Apple is fighting for share in China’s competitive smartphone market, so China Mobile’s 760 million-strong customer base and its plans to roll out the world’s largest 4G (fourth generation) network have both companies forecasting a fruitful union after a long engagement.
China Mobile has priced the iPhone 5s roughly in line with competitor China Unicom.
At official Apple stores prices for iPhones compatible with each of the country’s operators are identical — an iPhone 5s with 16 GB of memory costs 5,288 yuan ($867), while a similar-capacity 5c sells for 4,488 yuan.
At a China Mobile branch in downtown Shanghai, university student Jiang Yong picked up a silver iPhone 5s he had pre-ordered.
“The price does feel a bit high at first sight but it is the most advanced iPhone so far, equipped with the most up-to-date network, which is exciting and irresistible,” he told AFP.
Christina Zhang, already a China Mobile customer, bought a gold iPhone 5s, while keeping her existing number.
“I like the gold colour, it’s really fashionable,” she said.
Although analysts see China Mobile gaining new customers and Apple adding market share in China, they caution that the US company trails South Korea’s Samsung as well as Chinese competitors offering cheaper phones.
Samsung commanded more than an 18 percent share of China’s smartphone market as of the third quarter last year, according to Chinese consultancy Analysys International, while Apple sat in eighth place with just 3.5 percent.
Apple cannot afford to ignore the world’s most populous country, which Apple Chief Executive Officer Tim Cook has forecast will overtake the United States to be the firm’s biggest market in future.
The iPhone is already sold through China’s two other major telecom firms, 10 Apple stores in mainland China and an online store on Taobao Mall — the leading business-to-consumer marketplace operated by Alibaba Group.
Smuggled iPhones are also widely available in China, carried back from overseas where they are cheaper, sold openly online and through small electronics shops.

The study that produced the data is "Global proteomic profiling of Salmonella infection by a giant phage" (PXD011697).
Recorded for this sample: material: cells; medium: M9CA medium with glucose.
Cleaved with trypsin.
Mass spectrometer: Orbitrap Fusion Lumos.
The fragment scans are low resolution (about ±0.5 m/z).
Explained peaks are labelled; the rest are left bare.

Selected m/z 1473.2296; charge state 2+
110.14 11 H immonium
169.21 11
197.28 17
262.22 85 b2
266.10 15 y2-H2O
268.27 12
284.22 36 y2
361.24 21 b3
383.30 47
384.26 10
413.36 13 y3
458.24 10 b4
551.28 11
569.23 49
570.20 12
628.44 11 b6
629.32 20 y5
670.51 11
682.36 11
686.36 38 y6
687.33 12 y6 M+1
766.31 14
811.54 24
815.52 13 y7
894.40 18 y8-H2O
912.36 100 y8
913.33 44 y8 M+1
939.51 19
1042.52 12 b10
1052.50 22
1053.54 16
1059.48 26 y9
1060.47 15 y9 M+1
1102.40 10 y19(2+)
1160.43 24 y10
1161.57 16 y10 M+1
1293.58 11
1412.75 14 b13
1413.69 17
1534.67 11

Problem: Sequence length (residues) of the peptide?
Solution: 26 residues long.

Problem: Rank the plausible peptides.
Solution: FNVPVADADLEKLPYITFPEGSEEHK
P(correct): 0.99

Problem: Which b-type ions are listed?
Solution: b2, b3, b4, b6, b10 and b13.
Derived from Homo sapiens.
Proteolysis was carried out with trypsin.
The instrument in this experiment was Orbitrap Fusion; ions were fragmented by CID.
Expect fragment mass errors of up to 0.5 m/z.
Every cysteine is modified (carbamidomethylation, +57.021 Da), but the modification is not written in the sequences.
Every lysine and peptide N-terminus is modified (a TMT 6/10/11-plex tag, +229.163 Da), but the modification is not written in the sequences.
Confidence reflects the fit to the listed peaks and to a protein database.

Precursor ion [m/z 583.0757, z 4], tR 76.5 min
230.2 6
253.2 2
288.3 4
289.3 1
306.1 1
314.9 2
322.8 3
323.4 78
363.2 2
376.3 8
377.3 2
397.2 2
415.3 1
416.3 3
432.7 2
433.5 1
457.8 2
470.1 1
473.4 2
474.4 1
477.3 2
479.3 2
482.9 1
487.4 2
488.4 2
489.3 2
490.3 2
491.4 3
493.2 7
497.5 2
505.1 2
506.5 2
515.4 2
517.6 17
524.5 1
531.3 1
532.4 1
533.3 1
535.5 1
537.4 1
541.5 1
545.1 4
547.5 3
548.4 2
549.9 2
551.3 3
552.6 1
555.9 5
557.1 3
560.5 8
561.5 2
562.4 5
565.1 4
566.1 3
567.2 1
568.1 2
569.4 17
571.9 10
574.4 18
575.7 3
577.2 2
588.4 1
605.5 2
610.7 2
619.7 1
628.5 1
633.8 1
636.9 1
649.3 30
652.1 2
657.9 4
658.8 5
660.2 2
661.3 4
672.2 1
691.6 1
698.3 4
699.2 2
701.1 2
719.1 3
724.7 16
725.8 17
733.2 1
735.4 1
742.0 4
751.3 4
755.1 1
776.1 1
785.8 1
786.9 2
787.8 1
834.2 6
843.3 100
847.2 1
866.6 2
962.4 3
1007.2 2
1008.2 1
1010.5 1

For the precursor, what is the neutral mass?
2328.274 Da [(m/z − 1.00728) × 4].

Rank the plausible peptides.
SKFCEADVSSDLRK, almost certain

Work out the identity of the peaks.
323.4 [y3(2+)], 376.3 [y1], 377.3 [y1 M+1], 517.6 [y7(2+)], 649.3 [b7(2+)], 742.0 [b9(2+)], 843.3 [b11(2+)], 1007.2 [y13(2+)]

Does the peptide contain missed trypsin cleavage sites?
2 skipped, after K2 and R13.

“What this partnership does is, it allows us to take the iPhone to a different level in China, to marry it with the fastest network,” Cook told a media briefing in Beijing on Wednesday, according to Dow Jones Newswires.
“I see a huge barrier being removed, because there are lots of people that love China Mobile’s network and love iPhones and those two spheres are finally coming together.”
The launch of the high-end iPhone 5s and less expensive 5c in September helped propel Apple sales in Greater China — which includes Hong Kong and Taiwan — to a “record” last quarter, Cook said, though he gave no figures.
Speaking this week, China Mobile Chairman Xi Guohua said: “China Mobile and Apple are newly wedded after six years of courtship.”
Analysts said China Mobile will need to persuade its existing customers to pay for faster and better quality 4G services if its iPhone sales are to be successful, but the expensive prices make the contracts more suitable for business consumers.
“China Mobile wants to have a head start in the 4G market with the advantages of Apple, but judging from its current pricing packages, I don’t think ordinary users can afford such high costs,” said Wang Ying, a Beijing-based analyst for consultancy iResearch.
China Mobile’s Hong Kong-traded stock was up 0.90 percent by midday Friday.
Apple’s iPhones and iPads are popular in China but recent product launches have been calmer than one in early 2012, when customers desperate to get their hands on the iPhone 4s fought with security guards and threw eggs at a Beijing store.